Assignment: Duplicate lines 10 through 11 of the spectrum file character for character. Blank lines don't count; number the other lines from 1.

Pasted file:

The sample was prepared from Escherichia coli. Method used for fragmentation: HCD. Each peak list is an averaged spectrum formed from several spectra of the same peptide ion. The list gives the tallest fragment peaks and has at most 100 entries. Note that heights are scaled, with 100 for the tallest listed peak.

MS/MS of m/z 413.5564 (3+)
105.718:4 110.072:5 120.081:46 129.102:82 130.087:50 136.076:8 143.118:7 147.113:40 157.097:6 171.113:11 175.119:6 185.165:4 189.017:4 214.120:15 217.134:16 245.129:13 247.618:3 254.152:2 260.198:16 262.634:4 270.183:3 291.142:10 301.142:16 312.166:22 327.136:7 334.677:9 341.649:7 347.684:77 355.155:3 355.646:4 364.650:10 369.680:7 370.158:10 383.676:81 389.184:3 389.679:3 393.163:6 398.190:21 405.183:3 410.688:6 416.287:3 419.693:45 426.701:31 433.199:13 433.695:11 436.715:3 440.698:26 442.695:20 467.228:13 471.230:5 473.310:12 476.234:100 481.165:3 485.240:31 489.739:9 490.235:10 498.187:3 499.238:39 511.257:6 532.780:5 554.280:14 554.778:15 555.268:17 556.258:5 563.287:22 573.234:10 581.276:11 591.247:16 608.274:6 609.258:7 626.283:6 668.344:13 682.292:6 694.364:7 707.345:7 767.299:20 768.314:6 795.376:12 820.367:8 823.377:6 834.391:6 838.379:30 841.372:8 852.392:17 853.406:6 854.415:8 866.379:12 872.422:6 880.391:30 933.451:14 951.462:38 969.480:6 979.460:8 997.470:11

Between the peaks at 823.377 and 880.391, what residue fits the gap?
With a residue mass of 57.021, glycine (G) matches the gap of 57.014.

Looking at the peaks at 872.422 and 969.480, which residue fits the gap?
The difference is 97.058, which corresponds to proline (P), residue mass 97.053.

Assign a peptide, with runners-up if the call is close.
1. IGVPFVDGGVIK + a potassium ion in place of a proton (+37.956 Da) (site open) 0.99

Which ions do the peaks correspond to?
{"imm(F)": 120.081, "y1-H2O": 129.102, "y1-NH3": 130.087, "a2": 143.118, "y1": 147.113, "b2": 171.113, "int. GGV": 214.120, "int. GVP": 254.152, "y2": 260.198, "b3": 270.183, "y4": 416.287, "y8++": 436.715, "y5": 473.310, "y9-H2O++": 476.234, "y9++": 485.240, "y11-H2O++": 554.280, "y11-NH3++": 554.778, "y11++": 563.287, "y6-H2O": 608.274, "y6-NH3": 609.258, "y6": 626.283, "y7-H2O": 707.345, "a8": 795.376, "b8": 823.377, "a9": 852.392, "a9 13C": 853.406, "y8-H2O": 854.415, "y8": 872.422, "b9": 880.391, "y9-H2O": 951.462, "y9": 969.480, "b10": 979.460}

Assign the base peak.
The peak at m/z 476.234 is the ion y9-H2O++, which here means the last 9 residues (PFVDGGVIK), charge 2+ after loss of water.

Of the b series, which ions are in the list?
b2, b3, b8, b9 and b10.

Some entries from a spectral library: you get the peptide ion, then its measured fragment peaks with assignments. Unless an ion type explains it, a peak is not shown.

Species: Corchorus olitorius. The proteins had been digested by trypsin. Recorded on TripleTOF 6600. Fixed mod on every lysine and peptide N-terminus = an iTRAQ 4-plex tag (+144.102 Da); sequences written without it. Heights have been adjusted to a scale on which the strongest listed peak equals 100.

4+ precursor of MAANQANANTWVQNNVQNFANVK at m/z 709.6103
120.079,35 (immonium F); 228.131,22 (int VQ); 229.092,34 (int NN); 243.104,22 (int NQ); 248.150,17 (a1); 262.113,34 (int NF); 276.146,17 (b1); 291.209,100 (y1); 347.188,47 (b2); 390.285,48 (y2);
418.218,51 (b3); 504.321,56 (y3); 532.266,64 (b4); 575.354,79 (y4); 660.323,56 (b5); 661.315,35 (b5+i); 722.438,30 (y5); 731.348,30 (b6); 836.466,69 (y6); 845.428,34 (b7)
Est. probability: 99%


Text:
Which ions do the peaks correspond to?
{"imm(F)": 120.081, "y1-H2O": 129.102, "y1-NH3": 130.087, "a2": 143.118, "y1": 147.113, "b2": 171.113, "int. GGV": 214.120, "int. GVP": 254.152, "y2": 260.198, "b3": 270.183, "y4": 416.287, "y8++": 436.715, "y5": 473.310, "y9-H2O++": 476.234, "y9++": 485.240, "y11-H2O++": 554.280, "y11-NH3++": 554.778, "y11++": 563.287, "y6-H2O": 608.274, "y6-NH3": 609.258, "y6": 626.283, "y7-H2O": 707.345, "a8": 795.376, "b8": 823.377, "a9": 852.392, "a9 13C": 853.406, "y8-H2O": 854.415, "y8": 872.422, "b9": 880.391, "y9-H2O": 951.462, "y9": 969.480, "b10": 979.460}